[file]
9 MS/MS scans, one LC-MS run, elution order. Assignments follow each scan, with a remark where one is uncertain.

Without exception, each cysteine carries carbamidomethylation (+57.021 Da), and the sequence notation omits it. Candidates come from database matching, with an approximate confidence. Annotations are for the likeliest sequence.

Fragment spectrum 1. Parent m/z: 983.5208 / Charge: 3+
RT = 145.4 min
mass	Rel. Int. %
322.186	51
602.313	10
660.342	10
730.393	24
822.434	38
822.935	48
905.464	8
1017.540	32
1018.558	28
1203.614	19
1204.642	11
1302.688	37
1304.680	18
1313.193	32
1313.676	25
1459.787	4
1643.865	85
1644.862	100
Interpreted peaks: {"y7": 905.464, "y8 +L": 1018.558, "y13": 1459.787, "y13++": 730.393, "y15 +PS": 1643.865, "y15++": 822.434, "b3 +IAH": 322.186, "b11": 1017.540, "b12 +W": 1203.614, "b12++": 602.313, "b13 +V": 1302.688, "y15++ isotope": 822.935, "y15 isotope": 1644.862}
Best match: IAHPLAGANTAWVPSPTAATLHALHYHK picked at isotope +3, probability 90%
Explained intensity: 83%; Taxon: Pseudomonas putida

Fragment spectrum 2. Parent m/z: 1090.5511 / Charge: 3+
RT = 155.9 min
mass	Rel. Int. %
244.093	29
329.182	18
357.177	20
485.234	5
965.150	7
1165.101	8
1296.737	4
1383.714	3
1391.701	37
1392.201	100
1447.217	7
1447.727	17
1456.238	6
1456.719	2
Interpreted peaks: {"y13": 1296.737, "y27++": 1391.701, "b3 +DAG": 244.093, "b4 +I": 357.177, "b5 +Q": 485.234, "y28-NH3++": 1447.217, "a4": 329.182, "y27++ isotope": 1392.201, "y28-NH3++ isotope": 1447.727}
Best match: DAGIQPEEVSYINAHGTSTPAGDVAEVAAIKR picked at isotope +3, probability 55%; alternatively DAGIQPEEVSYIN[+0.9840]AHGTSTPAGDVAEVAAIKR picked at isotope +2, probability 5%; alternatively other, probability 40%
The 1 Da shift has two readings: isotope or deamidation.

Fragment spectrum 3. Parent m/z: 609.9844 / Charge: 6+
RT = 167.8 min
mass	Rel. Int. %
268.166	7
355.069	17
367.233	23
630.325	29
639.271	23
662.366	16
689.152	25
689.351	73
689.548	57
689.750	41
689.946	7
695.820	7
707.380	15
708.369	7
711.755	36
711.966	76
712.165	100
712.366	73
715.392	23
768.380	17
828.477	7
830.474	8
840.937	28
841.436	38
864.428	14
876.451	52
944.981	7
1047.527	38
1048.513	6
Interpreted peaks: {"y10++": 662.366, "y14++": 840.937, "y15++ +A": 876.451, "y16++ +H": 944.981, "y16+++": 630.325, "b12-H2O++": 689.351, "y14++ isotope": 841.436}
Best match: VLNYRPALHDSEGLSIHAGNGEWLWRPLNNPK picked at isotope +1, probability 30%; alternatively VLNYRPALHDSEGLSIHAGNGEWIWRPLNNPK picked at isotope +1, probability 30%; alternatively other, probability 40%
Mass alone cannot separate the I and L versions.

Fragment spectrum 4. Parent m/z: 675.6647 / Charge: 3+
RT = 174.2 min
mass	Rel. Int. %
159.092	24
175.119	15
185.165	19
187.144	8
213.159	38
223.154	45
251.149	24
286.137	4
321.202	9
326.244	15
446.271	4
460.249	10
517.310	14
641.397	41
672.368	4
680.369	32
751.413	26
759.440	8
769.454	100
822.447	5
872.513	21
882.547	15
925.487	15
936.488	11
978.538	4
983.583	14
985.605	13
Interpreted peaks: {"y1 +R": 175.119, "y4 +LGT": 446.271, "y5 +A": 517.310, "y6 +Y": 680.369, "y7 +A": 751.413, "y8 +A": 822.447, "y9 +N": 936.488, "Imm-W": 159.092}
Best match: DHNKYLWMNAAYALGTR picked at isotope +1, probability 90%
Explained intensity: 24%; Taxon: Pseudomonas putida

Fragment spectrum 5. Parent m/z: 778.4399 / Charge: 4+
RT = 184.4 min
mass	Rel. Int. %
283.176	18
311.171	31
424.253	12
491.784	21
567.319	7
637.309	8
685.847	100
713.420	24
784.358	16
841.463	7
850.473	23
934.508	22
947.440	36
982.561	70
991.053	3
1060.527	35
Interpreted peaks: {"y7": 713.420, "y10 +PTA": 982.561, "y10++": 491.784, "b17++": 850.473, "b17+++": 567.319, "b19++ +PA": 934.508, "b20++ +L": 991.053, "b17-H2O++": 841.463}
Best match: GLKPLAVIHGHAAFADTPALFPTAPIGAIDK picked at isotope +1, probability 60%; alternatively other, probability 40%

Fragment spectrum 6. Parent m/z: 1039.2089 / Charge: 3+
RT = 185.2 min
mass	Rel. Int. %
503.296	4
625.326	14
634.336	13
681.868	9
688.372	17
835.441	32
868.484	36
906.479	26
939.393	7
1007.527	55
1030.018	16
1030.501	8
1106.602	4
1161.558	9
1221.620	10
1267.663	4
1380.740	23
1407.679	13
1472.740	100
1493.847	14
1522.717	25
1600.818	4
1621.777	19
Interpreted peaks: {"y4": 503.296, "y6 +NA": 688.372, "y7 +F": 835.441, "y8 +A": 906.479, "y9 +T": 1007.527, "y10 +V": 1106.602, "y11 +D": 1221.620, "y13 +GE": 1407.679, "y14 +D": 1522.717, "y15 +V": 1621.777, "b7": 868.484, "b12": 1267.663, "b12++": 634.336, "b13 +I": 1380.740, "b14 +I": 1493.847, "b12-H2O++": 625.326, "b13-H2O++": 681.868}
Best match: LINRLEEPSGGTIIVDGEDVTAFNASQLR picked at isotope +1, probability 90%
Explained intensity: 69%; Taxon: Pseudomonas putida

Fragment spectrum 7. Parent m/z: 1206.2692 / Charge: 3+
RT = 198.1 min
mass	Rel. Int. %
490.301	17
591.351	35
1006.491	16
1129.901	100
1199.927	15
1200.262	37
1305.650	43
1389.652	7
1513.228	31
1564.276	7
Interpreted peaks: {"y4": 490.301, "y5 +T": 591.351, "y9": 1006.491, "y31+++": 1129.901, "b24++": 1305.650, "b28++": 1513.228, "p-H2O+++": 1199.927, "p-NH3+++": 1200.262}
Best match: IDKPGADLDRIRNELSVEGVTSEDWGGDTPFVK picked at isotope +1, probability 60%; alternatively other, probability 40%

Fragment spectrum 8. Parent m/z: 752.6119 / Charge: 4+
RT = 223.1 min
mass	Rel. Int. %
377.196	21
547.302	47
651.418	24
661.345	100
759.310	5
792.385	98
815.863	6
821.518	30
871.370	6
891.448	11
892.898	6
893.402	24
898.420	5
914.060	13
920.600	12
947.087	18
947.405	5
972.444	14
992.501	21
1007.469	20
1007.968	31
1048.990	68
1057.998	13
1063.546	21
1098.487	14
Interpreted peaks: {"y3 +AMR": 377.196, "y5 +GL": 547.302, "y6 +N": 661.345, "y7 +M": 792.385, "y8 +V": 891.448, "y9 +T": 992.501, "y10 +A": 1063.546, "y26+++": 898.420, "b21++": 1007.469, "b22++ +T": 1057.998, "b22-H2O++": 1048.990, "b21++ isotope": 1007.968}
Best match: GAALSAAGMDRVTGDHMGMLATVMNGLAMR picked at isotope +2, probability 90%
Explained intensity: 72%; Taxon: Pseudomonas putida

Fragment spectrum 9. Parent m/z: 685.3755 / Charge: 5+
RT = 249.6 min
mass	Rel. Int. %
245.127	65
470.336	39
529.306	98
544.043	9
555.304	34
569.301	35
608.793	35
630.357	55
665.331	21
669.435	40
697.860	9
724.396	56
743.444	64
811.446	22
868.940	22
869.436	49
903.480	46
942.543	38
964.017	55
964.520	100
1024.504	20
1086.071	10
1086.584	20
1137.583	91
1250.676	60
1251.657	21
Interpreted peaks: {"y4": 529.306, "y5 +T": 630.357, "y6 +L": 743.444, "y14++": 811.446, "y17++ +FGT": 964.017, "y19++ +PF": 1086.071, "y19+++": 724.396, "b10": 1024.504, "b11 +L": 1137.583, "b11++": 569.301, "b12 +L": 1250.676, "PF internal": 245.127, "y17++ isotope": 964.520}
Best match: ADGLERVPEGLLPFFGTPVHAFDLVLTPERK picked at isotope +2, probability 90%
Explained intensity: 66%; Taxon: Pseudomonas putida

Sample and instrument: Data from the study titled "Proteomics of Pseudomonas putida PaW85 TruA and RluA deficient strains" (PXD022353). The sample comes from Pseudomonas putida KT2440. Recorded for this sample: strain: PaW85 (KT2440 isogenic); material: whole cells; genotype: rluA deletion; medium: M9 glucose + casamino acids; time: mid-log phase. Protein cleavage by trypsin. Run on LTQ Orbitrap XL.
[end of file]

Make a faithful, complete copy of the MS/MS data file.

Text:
9 MS/MS scans, one LC-MS run, elution order. Assignments follow each scan, with a remark where one is uncertain.

Without exception, each cysteine carries carbamidomethylation (+57.021 Da), and the sequence notation omits it. Candidates come from database matching, with an approximate confidence. Annotations are for the likeliest sequence.

Fragment spectrum 1. Parent m/z: 983.5208 / Charge: 3+
RT = 145.4 min
mass	Rel. Int. %
322.186	51
602.313	10
660.342	10
730.393	24
822.434	38
822.935	48
905.464	8
1017.540	32
1018.558	28
1203.614	19
1204.642	11
1302.688	37
1304.680	18
1313.193	32
1313.676	25
1459.787	4
1643.865	85
1644.862	100
Interpreted peaks: {"y7": 905.464, "y8 +L": 1018.558, "y13": 1459.787, "y13++": 730.393, "y15 +PS": 1643.865, "y15++": 822.434, "b3 +IAH": 322.186, "b11": 1017.540, "b12 +W": 1203.614, "b12++": 602.313, "b13 +V": 1302.688, "y15++ isotope": 822.935, "y15 isotope": 1644.862}
Best match: IAHPLAGANTAWVPSPTAATLHALHYHK picked at isotope +3, probability 90%
Explained intensity: 83%; Taxon: Pseudomonas putida

Fragment spectrum 2. Parent m/z: 1090.5511 / Charge: 3+
RT = 155.9 min
mass	Rel. Int. %
244.093	29
329.182	18
357.177	20
485.234	5
965.150	7
1165.101	8
1296.737	4
1383.714	3
1391.701	37
1392.201	100
1447.217	7
1447.727	17
1456.238	6
1456.719	2
Interpreted peaks: {"y13": 1296.737, "y27++": 1391.701, "b3 +DAG": 244.093, "b4 +I": 357.177, "b5 +Q": 485.234, "y28-NH3++": 1447.217, "a4": 329.182, "y27++ isotope": 1392.201, "y28-NH3++ isotope": 1447.727}
Best match: DAGIQPEEVSYINAHGTSTPAGDVAEVAAIKR picked at isotope +3, probability 55%; alternatively DAGIQPEEVSYIN[+0.9840]AHGTSTPAGDVAEVAAIKR picked at isotope +2, probability 5%; alternatively other, probability 40%
The 1 Da shift has two readings: isotope or deamidation.

Fragment spectrum 3. Parent m/z: 609.9844 / Charge: 6+
RT = 167.8 min
mass	Rel. Int. %
268.166	7
355.069	17
367.233	23
630.325	29
639.271	23
662.366	16
689.152	25
689.351	73
689.548	57
689.750	41
689.946	7
695.820	7
707.380	15
708.369	7
711.755	36
711.966	76
712.165	100
712.366	73
715.392	23
768.380	17
828.477	7
830.474	8
840.937	28
841.436	38
864.428	14
876.451	52
944.981	7
1047.527	38
1048.513	6
Interpreted peaks: {"y10++": 662.366, "y14++": 840.937, "y15++ +A": 876.451, "y16++ +H": 944.981, "y16+++": 630.325, "b12-H2O++": 689.351, "y14++ isotope": 841.436}
Best match: VLNYRPALHDSEGLSIHAGNGEWLWRPLNNPK picked at isotope +1, probability 30%; alternatively VLNYRPALHDSEGLSIHAGNGEWIWRPLNNPK picked at isotope +1, probability 30%; alternatively other, probability 40%
Mass alone cannot separate the I and L versions.

Fragment spectrum 4. Parent m/z: 675.6647 / Charge: 3+
RT = 174.2 min
mass	Rel. Int. %
159.092	24
175.119	15
185.165	19
187.144	8
213.159	38
223.154	45
251.149	24
286.137	4
321.202	9
326.244	15
446.271	4
460.249	10
517.310	14
641.397	41
672.368	4
680.369	32
751.413	26
759.440	8
769.454	100
822.447	5
872.513	21
882.547	15
925.487	15
936.488	11
978.538	4
983.583	14
985.605	13
Interpreted peaks: {"y1 +R": 175.119, "y4 +LGT": 446.271, "y5 +A": 517.310, "y6 +Y": 680.369, "y7 +A": 751.413, "y8 +A": 822.447, "y9 +N": 936.488, "Imm-W": 159.092}
Best match: DHNKYLWMNAAYALGTR picked at isotope +1, probability 90%
Explained intensity: 24%; Taxon: Pseudomonas putida

Fragment spectrum 5. Parent m/z: 778.4399 / Charge: 4+
RT = 184.4 min
mass	Rel. Int. %
283.176	18
311.171	31
424.253	12
491.784	21
567.319	7
637.309	8
685.847	100
713.420	24
784.358	16
841.463	7
850.473	23
934.508	22
947.440	36
982.561	70
991.053	3
1060.527	35
Interpreted peaks: {"y7": 713.420, "y10 +PTA": 982.561, "y10++": 491.784, "b17++": 850.473, "b17+++": 567.319, "b19++ +PA": 934.508, "b20++ +L": 991.053, "b17-H2O++": 841.463}
Best match: GLKPLAVIHGHAAFADTPALFPTAPIGAIDK picked at isotope +1, probability 60%; alternatively other, probability 40%

Fragment spectrum 6. Parent m/z: 1039.2089 / Charge: 3+
RT = 185.2 min
mass	Rel. Int. %
503.296	4
625.326	14
634.336	13
681.868	9
688.372	17
835.441	32
868.484	36
906.479	26
939.393	7
1007.527	55
1030.018	16
1030.501	8
1106.602	4
1161.558	9
1221.620	10
1267.663	4
1380.740	23
1407.679	13
1472.740	100
1493.847	14
1522.717	25
1600.818	4
1621.777	19
Interpreted peaks: {"y4": 503.296, "y6 +NA": 688.372, "y7 +F": 835.441, "y8 +A": 906.479, "y9 +T": 1007.527, "y10 +V": 1106.602, "y11 +D": 1221.620, "y13 +GE": 1407.679, "y14 +D": 1522.717, "y15 +V": 1621.777, "b7": 868.484, "b12": 1267.663, "b12++": 634.336, "b13 +I": 1380.740, "b14 +I": 1493.847, "b12-H2O++": 625.326, "b13-H2O++": 681.868}
Best match: LINRLEEPSGGTIIVDGEDVTAFNASQLR picked at isotope +1, probability 90%
Explained intensity: 69%; Taxon: Pseudomonas putida

Fragment spectrum 7. Parent m/z: 1206.2692 / Charge: 3+
RT = 198.1 min
mass	Rel. Int. %
490.301	17
591.351	35
1006.491	16
1129.901	100
1199.927	15
1200.262	37
1305.650	43
1389.652	7
1513.228	31
1564.276	7
Interpreted peaks: {"y4": 490.301, "y5 +T": 591.351, "y9": 1006.491, "y31+++": 1129.901, "b24++": 1305.650, "b28++": 1513.228, "p-H2O+++": 1199.927, "p-NH3+++": 1200.262}
Best match: IDKPGADLDRIRNELSVEGVTSEDWGGDTPFVK picked at isotope +1, probability 60%; alternatively other, probability 40%

Fragment spectrum 8. Parent m/z: 752.6119 / Charge: 4+
RT = 223.1 min
mass	Rel. Int. %
377.196	21
547.302	47
651.418	24
661.345	100
759.310	5
792.385	98
815.863	6
821.518	30
871.370	6
891.448	11
892.898	6
893.402	24
898.420	5
914.060	13
920.600	12
947.087	18
947.405	5
972.444	14
992.501	21
1007.469	20
1007.968	31
1048.990	68
1057.998	13
1063.546	21
1098.487	14
Interpreted peaks: {"y3 +AMR": 377.196, "y5 +GL": 547.302, "y6 +N": 661.345, "y7 +M": 792.385, "y8 +V": 891.448, "y9 +T": 992.501, "y10 +A": 1063.546, "y26+++": 898.420, "b21++": 1007.469, "b22++ +T": 1057.998, "b22-H2O++": 1048.990, "b21++ isotope": 1007.968}
Best match: GAALSAAGMDRVTGDHMGMLATVMNGLAMR picked at isotope +2, probability 90%
Explained intensity: 72%; Taxon: Pseudomonas putida

Fragment spectrum 9. Parent m/z: 685.3755 / Charge: 5+
RT = 249.6 min
mass	Rel. Int. %
245.127	65
470.336	39
529.306	98
544.043	9
555.304	34
569.301	35
608.793	35
630.357	55
665.331	21
669.435	40
697.860	9
724.396	56
743.444	64
811.446	22
868.940	22
869.436	49
903.480	46
942.543	38
964.017	55
964.520	100
1024.504	20
1086.071	10
1086.584	20
1137.583	91
1250.676	60
1251.657	21
Interpreted peaks: {"y4": 529.306, "y5 +T": 630.357, "y6 +L": 743.444, "y14++": 811.446, "y17++ +FGT": 964.017, "y19++ +PF": 1086.071, "y19+++": 724.396, "b10": 1024.504, "b11 +L": 1137.583, "b11++": 569.301, "b12 +L": 1250.676, "PF internal": 245.127, "y17++ isotope": 964.520}
Best match: ADGLERVPEGLLPFFGTPVHAFDLVLTPERK picked at isotope +2, probability 90%
Explained intensity: 66%; Taxon: Pseudomonas putida

Sample and instrument: Data from the study titled "Proteomics of Pseudomonas putida PaW85 TruA and RluA deficient strains" (PXD022353). The sample comes from Pseudomonas putida KT2440. Recorded for this sample: strain: PaW85 (KT2440 isogenic); material: whole cells; genotype: rluA deletion; medium: M9 glucose + casamino acids; time: mid-log phase. Protein cleavage by trypsin. Run on LTQ Orbitrap XL.